ce 1996, Alcocer and Yrizar have distinguished
themselves as top producers at Cushman & Wakefield Mexico through their
tenant representation assignments with major U.S. corporations in Mexico City
and other major Mexican markets. In the past five years the duo has executed
more than one-third of the largest class A office transactions in Mexico City.
In addition, they handle disposition of investments and portfolio sales,
including "the sale of more than 50 properties for Televisa in Mexico, the
U.S., and Spain as well as more than $20 million in sales for Citibank
throughout Mexico," Yrizar says. The partners credit strong market
knowledge, a solid reputation, and proper research with earning repeat business
from clients such as Ford Motor Co., MetLife Insurance, Reader's Digest, and
A key part of their site selection process is to
maintain a competitive climate among landlords to maximize savings and
concessions for their clients throughout the negotiations process. "We
continually remind ourselves that doing the homework always pays off,"
Ralph M. Du
y 30 years in business, Duarte broke into commercial real
estate. "As one of the older rookies, I have been able to build on my past
careers to facilitate my success as a commercial agent and broker," he
says. Duarte began his career in
computer hardware sales with IBM. He later started a software development
company specializing in property management and eventually made the switch to
commercial real estate brokerage because he wanted more control over his career.
"I had sales experience and knowledge of the back-office side of the real
estate industry from my software experience."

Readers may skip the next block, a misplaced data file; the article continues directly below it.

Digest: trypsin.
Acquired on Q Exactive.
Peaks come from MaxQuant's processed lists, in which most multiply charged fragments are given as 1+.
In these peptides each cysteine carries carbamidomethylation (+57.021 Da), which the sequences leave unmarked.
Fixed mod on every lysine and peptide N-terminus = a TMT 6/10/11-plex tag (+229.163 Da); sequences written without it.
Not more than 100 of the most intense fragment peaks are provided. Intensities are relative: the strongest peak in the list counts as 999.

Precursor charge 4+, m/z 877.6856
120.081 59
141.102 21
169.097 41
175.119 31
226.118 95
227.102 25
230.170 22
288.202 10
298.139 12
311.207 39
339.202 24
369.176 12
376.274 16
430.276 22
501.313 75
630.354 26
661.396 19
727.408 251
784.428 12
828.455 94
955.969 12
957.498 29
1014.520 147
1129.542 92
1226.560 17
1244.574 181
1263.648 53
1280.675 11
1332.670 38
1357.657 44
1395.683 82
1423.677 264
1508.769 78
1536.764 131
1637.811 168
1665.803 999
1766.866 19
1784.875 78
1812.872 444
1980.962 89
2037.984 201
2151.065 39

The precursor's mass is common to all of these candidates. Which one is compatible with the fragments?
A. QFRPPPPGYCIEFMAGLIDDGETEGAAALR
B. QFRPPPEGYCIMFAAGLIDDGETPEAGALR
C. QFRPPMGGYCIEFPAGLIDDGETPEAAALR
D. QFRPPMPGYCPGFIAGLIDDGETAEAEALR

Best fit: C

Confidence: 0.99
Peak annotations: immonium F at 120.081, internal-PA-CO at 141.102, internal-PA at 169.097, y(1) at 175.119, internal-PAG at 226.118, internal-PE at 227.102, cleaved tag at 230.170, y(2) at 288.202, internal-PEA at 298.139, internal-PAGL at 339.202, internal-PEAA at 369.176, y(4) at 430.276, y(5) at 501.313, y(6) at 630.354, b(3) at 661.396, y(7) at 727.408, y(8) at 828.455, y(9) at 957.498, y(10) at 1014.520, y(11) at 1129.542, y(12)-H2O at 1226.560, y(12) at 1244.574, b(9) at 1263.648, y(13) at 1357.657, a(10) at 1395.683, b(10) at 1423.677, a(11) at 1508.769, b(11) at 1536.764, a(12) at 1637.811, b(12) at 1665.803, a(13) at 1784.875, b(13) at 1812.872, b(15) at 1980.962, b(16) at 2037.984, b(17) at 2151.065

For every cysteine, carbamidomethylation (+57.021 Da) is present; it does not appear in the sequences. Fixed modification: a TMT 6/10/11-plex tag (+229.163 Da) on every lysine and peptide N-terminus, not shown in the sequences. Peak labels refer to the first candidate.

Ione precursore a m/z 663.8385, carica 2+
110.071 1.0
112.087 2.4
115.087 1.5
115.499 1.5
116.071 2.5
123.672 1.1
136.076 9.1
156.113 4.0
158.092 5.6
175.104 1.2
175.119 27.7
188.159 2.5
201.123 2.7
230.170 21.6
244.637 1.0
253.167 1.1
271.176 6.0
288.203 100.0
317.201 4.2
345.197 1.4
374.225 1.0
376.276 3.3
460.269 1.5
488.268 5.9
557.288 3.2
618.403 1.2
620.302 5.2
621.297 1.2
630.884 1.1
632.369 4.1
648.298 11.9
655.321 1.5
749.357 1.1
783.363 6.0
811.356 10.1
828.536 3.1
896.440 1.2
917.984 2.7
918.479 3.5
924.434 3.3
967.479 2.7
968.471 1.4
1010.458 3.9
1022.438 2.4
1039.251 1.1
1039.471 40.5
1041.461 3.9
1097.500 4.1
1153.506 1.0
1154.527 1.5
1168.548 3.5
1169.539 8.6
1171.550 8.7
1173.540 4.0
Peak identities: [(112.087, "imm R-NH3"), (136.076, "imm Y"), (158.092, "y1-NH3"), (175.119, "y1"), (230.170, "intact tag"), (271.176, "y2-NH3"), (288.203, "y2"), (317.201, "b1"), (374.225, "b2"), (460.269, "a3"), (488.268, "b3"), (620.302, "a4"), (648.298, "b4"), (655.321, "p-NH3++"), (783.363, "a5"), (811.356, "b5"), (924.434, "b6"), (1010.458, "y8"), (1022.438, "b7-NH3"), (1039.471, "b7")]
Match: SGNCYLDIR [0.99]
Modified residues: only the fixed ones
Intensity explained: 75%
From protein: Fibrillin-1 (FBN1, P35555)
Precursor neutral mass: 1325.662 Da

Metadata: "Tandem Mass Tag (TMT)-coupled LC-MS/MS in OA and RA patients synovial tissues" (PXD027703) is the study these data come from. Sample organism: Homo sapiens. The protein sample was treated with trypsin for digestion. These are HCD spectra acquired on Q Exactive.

Duarte's technology background helped him learn the
territory as he started his commercial real estate career, using mapping software
to determine where different types of property were located. "The mapping
program helped me understand different road systems and major arteries in the
market," he says. In the three years since starting his career, Duarte has
completed more than $21 million in transactions and this year opened his own
brokerage office. "The designation was always a factor. It elevated my
confidence to pursue more enriching transactions."
Aiman Noursoultanova, CCIM
CB Richard Ellis/Lake Tahoe Investment Properties Group
Reno/Lake Tahoe, Nev.
photo credit: Chad Lundquist
"I chose commercial real estate because I wanted to get into a
really entrepreneurial industry," Noursoultanova says. Originally from
Kazakhstan, she followed an international scholarship program to Nevada earning
a bachelor's degree in finance and a master's degree in business administration
in 1999. Since joining the profession Noursoultanova has closed more than $250
million in transactions in the last four years, specializing in office, retail,
and industrial investment properties.